A pour-over is the total opposite.  It works best for lighter roasted coffees that have a lot of complex flavors. You’ll be amazed by the subtle flavors that will come out of good beans. If you’re using a paper filter, it will sift out the oils and sediment to create a smooth, well-balanced flavor with a lot of complex flavors. If you’ve ever read all the flavor notes on a bag of good coffee, a pour over is the best way to taste them.

Which french press is the best?

If you’ve decided the french press is the brewer of your dreams, you’ve still got to decide which one to get…

There are tons of options out there, but I’ll help you choose the perfect one.

Glass or stainless steel

Your main decision is which material you want. The most common choice is glass, but this has the disadvantages of being easy to break and losing heat quickly.

Stainless steel is better at holding in heat, but it can absorb coffee flavors over time which affects the taste. Some people find it leaves behind a metallic taste in the coffee, too.

At the top of the article, I recommended this brewer by Bodum because it holds heat well. This is what I have and it’s the best glass brewer that I’ve found. The extra layer around the glass holds in heat better and adds an extra layer of protection for the glass.

I’ve found there’s a quality different with Bodum, too. They use higher quality metal filters and glass compared to the generic ones you find.

If you don’t like the design of the one I use, the Chambord is the classic french press. This one is beautiful and comes in a wide range of colors, but keep in mind it doesn’t hold heat as well as the first Bodum I mentioned and is easier to break.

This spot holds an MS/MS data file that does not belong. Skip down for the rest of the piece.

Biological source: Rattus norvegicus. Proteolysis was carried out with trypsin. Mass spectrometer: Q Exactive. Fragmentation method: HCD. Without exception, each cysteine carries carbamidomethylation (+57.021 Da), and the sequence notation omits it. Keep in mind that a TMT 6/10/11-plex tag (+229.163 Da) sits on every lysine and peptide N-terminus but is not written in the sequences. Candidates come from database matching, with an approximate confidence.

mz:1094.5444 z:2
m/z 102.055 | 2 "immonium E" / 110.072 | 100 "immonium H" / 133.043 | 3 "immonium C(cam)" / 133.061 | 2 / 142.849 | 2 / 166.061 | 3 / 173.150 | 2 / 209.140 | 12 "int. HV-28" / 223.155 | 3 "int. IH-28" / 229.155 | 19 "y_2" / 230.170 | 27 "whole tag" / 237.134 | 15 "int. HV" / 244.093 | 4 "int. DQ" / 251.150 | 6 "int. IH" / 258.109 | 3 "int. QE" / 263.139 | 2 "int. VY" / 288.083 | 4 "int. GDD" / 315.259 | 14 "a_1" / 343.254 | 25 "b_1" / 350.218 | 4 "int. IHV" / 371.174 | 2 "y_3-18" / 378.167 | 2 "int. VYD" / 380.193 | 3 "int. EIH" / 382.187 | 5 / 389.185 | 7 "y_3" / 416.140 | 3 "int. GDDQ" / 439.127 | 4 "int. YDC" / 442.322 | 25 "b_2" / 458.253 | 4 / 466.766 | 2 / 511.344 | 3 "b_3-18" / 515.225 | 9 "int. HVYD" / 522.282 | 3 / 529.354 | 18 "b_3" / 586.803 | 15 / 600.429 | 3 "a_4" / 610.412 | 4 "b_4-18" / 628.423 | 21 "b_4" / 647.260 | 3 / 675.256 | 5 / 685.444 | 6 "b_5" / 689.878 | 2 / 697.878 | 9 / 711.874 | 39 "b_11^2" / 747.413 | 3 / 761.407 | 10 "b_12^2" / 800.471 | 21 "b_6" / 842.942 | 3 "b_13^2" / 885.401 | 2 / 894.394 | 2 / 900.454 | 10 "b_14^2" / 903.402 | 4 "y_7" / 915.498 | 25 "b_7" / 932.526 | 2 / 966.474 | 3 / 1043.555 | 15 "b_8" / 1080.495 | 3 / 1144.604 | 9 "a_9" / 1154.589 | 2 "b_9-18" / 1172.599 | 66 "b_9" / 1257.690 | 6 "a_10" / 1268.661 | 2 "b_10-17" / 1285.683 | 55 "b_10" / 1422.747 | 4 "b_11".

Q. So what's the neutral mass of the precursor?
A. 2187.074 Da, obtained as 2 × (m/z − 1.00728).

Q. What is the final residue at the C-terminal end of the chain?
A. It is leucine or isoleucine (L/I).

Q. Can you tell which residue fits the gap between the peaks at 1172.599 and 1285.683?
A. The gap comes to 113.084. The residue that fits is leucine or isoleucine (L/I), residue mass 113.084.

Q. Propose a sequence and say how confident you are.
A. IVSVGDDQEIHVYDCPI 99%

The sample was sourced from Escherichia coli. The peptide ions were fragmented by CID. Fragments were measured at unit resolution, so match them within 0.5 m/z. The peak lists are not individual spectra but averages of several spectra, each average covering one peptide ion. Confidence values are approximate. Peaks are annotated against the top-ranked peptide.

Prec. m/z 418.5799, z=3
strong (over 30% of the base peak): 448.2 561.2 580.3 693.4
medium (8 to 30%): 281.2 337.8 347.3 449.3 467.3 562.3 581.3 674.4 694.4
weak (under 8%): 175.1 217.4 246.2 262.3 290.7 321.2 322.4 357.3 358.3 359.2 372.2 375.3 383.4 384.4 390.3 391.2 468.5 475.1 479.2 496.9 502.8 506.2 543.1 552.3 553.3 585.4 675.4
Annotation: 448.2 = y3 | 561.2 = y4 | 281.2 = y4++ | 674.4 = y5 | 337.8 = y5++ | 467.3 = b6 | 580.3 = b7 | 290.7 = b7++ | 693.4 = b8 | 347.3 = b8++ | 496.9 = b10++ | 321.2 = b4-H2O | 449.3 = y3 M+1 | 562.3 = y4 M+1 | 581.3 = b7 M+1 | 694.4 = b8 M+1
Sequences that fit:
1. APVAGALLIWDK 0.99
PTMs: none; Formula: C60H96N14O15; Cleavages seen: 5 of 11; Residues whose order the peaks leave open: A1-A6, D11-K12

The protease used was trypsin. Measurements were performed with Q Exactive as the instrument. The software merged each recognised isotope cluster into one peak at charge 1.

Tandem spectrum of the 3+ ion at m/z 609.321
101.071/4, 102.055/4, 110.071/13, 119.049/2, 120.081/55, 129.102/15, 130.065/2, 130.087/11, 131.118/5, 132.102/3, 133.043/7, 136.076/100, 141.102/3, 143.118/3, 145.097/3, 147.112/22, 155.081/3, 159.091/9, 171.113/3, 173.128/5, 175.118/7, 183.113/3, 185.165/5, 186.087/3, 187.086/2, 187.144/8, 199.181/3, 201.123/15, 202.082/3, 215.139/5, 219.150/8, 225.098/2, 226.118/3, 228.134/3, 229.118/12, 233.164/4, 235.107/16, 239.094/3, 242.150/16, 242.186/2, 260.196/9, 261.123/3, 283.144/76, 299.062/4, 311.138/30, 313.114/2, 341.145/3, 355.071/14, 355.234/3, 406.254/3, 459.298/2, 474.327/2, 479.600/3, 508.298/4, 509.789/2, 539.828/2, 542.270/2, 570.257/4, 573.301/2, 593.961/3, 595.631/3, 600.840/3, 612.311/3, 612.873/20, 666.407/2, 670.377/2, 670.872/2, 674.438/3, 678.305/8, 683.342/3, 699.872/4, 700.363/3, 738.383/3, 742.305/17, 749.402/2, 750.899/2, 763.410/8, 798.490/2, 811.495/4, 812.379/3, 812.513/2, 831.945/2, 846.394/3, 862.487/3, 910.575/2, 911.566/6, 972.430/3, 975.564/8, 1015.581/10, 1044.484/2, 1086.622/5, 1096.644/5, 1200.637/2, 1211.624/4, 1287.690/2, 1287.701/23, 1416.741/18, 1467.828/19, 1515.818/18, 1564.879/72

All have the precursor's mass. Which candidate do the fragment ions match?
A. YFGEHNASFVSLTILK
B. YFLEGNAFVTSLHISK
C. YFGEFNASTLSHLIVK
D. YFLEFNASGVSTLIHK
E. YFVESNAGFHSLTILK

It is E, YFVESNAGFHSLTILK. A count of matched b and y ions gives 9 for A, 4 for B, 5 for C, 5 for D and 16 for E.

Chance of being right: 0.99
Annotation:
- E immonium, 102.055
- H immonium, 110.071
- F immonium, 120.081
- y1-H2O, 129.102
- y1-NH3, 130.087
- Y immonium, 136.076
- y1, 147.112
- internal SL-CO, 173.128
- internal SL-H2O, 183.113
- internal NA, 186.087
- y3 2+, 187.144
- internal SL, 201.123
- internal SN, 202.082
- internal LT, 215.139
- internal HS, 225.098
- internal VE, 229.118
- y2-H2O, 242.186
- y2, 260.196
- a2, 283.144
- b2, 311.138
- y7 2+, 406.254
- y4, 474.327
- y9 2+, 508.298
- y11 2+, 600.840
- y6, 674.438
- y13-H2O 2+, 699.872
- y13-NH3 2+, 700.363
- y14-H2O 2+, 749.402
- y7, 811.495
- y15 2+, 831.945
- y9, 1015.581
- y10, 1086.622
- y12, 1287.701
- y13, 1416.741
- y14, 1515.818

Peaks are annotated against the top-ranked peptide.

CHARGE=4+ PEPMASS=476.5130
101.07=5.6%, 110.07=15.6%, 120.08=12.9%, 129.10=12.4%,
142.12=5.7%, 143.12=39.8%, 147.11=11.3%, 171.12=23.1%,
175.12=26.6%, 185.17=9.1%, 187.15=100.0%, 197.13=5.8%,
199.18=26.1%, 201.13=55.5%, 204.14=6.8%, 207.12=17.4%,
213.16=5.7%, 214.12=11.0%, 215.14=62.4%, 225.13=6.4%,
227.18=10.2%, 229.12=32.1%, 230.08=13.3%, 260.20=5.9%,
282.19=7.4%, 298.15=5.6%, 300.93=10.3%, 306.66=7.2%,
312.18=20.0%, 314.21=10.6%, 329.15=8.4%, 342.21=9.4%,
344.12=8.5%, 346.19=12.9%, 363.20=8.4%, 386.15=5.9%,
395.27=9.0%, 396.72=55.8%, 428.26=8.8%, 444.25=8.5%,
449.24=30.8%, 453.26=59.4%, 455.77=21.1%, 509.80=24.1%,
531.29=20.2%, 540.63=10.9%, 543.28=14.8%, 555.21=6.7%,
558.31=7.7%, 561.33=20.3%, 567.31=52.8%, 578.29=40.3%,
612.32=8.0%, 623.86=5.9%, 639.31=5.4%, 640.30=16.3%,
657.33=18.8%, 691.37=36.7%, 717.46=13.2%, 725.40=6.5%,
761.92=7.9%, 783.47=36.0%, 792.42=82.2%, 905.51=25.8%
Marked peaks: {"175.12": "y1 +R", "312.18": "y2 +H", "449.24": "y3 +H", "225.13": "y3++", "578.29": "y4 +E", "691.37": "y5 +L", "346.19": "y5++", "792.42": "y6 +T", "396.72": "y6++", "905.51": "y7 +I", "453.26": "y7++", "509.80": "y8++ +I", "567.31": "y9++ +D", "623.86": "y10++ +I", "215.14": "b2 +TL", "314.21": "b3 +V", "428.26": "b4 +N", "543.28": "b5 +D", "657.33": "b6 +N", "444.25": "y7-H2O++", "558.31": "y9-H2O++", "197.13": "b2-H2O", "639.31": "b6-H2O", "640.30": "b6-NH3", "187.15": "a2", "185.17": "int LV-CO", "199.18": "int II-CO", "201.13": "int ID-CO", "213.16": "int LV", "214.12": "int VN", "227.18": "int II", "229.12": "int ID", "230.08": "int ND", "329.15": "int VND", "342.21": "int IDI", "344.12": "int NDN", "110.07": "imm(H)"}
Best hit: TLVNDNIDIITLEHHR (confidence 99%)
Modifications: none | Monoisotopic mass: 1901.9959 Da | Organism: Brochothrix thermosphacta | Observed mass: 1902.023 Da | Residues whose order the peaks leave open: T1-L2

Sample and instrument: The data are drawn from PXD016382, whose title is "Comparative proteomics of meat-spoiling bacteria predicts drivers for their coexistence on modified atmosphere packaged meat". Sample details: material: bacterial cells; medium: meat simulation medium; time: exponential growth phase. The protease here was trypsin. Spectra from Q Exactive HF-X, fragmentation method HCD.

I recommend the glass ones I mentioned, but if you prefer stainless steel, this is one of the highest rated options I’ve found.

What’s the best pour-over coffee brewer?

Unfortunately, choosing a pour-over brewer isn’t any easier than choosing a french press. There are even more options to choose from and each has its own advantages…

How much effort?

The main consideration when choosing a pour-over brewer is how much effort you want to put into it. At the top, I recommended the Hario V60 kit. I like this kit because it has a brewer, carafe, filter and scoop.

But, like I said in my pour-over article, the V60 has more of a learning curve and it’s difficult without a good kettle.

Another great choice is the Kalita Wave. The Wave is easier to use, but doesn’t have a good starter kit and the filters are harder to get. But, if you’re good about getting filters in advance and don’t care about the stuff in the kit, the Wave is a great brewer.

The choice is yours

I know that all the coffee equipment can be overwhelming when you’re just starting out. There seem to be new options coming out every week.

I’ve tried to simplify the choice as much as possible by narrowing it down to the essential differences between the two brewers. Both can get fantastic results and are easy to experiment with.

If you want to take a closer look at either method, be sure to check my earlier articles on french press or pour-over brewing. Whichever method you choose, with a little practice you’ll get fantastic coffee!